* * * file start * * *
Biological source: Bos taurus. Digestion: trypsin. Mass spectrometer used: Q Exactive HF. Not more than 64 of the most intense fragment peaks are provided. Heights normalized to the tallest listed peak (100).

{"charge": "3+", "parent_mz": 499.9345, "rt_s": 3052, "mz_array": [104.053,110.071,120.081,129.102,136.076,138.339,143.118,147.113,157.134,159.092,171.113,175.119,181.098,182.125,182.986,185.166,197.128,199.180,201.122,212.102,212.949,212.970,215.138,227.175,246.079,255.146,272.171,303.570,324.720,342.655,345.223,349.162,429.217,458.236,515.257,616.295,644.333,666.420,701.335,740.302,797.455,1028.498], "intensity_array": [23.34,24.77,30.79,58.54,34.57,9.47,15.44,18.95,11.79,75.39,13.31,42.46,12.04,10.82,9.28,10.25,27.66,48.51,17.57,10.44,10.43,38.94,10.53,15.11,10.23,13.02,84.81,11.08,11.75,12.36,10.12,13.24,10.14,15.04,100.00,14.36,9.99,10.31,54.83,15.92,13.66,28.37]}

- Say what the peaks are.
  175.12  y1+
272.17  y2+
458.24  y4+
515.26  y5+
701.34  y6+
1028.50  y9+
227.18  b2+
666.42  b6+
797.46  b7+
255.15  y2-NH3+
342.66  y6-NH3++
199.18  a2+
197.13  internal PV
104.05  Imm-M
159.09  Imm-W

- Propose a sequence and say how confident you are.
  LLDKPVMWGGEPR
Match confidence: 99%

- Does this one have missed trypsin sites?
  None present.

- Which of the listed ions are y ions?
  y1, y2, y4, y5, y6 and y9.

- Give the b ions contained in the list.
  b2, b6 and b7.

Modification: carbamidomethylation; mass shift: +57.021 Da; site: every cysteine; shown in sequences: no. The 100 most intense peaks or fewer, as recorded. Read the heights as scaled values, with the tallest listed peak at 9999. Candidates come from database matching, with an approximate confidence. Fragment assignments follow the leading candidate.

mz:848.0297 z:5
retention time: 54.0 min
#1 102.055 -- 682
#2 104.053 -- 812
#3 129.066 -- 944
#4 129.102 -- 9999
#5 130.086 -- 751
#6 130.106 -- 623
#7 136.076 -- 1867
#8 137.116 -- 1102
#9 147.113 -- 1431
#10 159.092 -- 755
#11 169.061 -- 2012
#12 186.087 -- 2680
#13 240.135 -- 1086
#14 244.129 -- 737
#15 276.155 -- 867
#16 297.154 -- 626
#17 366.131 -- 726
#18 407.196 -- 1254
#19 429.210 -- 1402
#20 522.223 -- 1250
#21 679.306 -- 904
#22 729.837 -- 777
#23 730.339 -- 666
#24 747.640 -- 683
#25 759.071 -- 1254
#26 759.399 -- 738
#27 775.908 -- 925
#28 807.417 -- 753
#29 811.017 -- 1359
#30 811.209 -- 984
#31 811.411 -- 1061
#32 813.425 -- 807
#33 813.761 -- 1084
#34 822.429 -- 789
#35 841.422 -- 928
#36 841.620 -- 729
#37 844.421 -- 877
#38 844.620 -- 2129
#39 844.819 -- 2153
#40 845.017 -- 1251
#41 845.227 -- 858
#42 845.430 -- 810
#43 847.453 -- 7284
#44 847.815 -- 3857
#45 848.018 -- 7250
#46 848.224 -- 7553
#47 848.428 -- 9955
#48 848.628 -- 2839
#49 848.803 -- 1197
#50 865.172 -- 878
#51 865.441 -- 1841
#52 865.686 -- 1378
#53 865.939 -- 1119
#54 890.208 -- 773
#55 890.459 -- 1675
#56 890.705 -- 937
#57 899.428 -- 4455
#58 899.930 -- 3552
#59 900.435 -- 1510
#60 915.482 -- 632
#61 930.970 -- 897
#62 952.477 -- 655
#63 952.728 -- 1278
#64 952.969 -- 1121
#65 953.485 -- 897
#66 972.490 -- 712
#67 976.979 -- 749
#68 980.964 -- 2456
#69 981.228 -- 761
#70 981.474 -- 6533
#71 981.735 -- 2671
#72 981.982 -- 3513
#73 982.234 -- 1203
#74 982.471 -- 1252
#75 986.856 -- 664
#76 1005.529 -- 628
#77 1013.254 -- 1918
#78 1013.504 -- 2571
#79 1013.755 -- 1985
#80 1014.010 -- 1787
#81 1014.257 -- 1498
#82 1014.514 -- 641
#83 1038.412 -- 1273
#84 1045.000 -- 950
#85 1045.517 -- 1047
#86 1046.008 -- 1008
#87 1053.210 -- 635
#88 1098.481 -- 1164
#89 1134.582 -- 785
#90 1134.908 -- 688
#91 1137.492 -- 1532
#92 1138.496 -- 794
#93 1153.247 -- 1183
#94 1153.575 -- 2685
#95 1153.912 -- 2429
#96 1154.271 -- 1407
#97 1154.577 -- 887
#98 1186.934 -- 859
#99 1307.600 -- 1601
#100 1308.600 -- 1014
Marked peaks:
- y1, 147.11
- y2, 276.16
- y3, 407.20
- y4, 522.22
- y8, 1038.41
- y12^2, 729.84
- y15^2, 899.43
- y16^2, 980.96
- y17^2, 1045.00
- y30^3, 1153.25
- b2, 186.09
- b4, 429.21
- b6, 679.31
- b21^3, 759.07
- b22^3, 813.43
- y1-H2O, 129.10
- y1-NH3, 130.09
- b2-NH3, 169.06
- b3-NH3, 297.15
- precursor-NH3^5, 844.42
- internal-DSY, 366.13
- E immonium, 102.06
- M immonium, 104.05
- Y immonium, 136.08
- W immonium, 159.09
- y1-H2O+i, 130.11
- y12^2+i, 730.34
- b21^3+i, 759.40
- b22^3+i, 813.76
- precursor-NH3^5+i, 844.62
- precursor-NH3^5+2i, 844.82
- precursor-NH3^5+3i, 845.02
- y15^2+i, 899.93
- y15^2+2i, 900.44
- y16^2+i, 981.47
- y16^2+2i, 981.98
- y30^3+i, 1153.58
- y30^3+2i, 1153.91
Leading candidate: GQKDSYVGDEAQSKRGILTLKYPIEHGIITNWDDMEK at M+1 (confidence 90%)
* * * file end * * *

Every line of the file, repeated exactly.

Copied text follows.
Biological source: Bos taurus. Digestion: trypsin. Mass spectrometer used: Q Exactive HF. Not more than 64 of the most intense fragment peaks are provided. Heights normalized to the tallest listed peak (100).

{"charge": "3+", "parent_mz": 499.9345, "rt_s": 3052, "mz_array": [104.053,110.071,120.081,129.102,136.076,138.339,143.118,147.113,157.134,159.092,171.113,175.119,181.098,182.125,182.986,185.166,197.128,199.180,201.122,212.102,212.949,212.970,215.138,227.175,246.079,255.146,272.171,303.570,324.720,342.655,345.223,349.162,429.217,458.236,515.257,616.295,644.333,666.420,701.335,740.302,797.455,1028.498], "intensity_array": [23.34,24.77,30.79,58.54,34.57,9.47,15.44,18.95,11.79,75.39,13.31,42.46,12.04,10.82,9.28,10.25,27.66,48.51,17.57,10.44,10.43,38.94,10.53,15.11,10.23,13.02,84.81,11.08,11.75,12.36,10.12,13.24,10.14,15.04,100.00,14.36,9.99,10.31,54.83,15.92,13.66,28.37]}

- Say what the peaks are.
  175.12  y1+
272.17  y2+
458.24  y4+
515.26  y5+
701.34  y6+
1028.50  y9+
227.18  b2+
666.42  b6+
797.46  b7+
255.15  y2-NH3+
342.66  y6-NH3++
199.18  a2+
197.13  internal PV
104.05  Imm-M
159.09  Imm-W

- Propose a sequence and say how confident you are.
  LLDKPVMWGGEPR
Match confidence: 99%

- Does this one have missed trypsin sites?
  None present.

- Which of the listed ions are y ions?
  y1, y2, y4, y5, y6 and y9.

- Give the b ions contained in the list.
  b2, b6 and b7.

Modification: carbamidomethylation; mass shift: +57.021 Da; site: every cysteine; shown in sequences: no. The 100 most intense peaks or fewer, as recorded. Read the heights as scaled values, with the tallest listed peak at 9999. Candidates come from database matching, with an approximate confidence. Fragment assignments follow the leading candidate.

mz:848.0297 z:5
retention time: 54.0 min
#1 102.055 -- 682
#2 104.053 -- 812
#3 129.066 -- 944
#4 129.102 -- 9999
#5 130.086 -- 751
#6 130.106 -- 623
#7 136.076 -- 1867
#8 137.116 -- 1102
#9 147.113 -- 1431
#10 159.092 -- 755
#11 169.061 -- 2012
#12 186.087 -- 2680
#13 240.135 -- 1086
#14 244.129 -- 737
#15 276.155 -- 867
#16 297.154 -- 626
#17 366.131 -- 726
#18 407.196 -- 1254
#19 429.210 -- 1402
#20 522.223 -- 1250
#21 679.306 -- 904
#22 729.837 -- 777
#23 730.339 -- 666
#24 747.640 -- 683
#25 759.071 -- 1254
#26 759.399 -- 738
#27 775.908 -- 925
#28 807.417 -- 753
#29 811.017 -- 1359
#30 811.209 -- 984
#31 811.411 -- 1061
#32 813.425 -- 807
#33 813.761 -- 1084
#34 822.429 -- 789
#35 841.422 -- 928
#36 841.620 -- 729
#37 844.421 -- 877
#38 844.620 -- 2129
#39 844.819 -- 2153
#40 845.017 -- 1251
#41 845.227 -- 858
#42 845.430 -- 810
#43 847.453 -- 7284
#44 847.815 -- 3857
#45 848.018 -- 7250
#46 848.224 -- 7553
#47 848.428 -- 9955
#48 848.628 -- 2839
#49 848.803 -- 1197
#50 865.172 -- 878
#51 865.441 -- 1841
#52 865.686 -- 1378
#53 865.939 -- 1119
#54 890.208 -- 773
#55 890.459 -- 1675
#56 890.705 -- 937
#57 899.428 -- 4455
#58 899.930 -- 3552
#59 900.435 -- 1510
#60 915.482 -- 632
#61 930.970 -- 897
#62 952.477 -- 655
#63 952.728 -- 1278
#64 952.969 -- 1121
#65 953.485 -- 897
#66 972.490 -- 712
#67 976.979 -- 749
#68 980.964 -- 2456
#69 981.228 -- 761
#70 981.474 -- 6533
#71 981.735 -- 2671
#72 981.982 -- 3513
#73 982.234 -- 1203
#74 982.471 -- 1252
#75 986.856 -- 664
#76 1005.529 -- 628
#77 1013.254 -- 1918
#78 1013.504 -- 2571
#79 1013.755 -- 1985
#80 1014.010 -- 1787
#81 1014.257 -- 1498
#82 1014.514 -- 641
#83 1038.412 -- 1273
#84 1045.000 -- 950
#85 1045.517 -- 1047
#86 1046.008 -- 1008
#87 1053.210 -- 635
#88 1098.481 -- 1164
#89 1134.582 -- 785
#90 1134.908 -- 688
#91 1137.492 -- 1532
#92 1138.496 -- 794
#93 1153.247 -- 1183
#94 1153.575 -- 2685
#95 1153.912 -- 2429
#96 1154.271 -- 1407
#97 1154.577 -- 887
#98 1186.934 -- 859
#99 1307.600 -- 1601
#100 1308.600 -- 1014
Marked peaks:
- y1, 147.11
- y2, 276.16
- y3, 407.20
- y4, 522.22
- y8, 1038.41
- y12^2, 729.84
- y15^2, 899.43
- y16^2, 980.96
- y17^2, 1045.00
- y30^3, 1153.25
- b2, 186.09
- b4, 429.21
- b6, 679.31
- b21^3, 759.07
- b22^3, 813.43
- y1-H2O, 129.10
- y1-NH3, 130.09
- b2-NH3, 169.06
- b3-NH3, 297.15
- precursor-NH3^5, 844.42
- internal-DSY, 366.13
- E immonium, 102.06
- M immonium, 104.05
- Y immonium, 136.08
- W immonium, 159.09
- y1-H2O+i, 130.11
- y12^2+i, 730.34
- b21^3+i, 759.40
- b22^3+i, 813.76
- precursor-NH3^5+i, 844.62
- precursor-NH3^5+2i, 844.82
- precursor-NH3^5+3i, 845.02
- y15^2+i, 899.93
- y15^2+2i, 900.44
- y16^2+i, 981.47
- y16^2+2i, 981.98
- y30^3+i, 1153.58
- y30^3+2i, 1153.91
Leading candidate: GQKDSYVGDEAQSKRGILTLKYPIEHGIITNWDDMEK at M+1 (confidence 90%)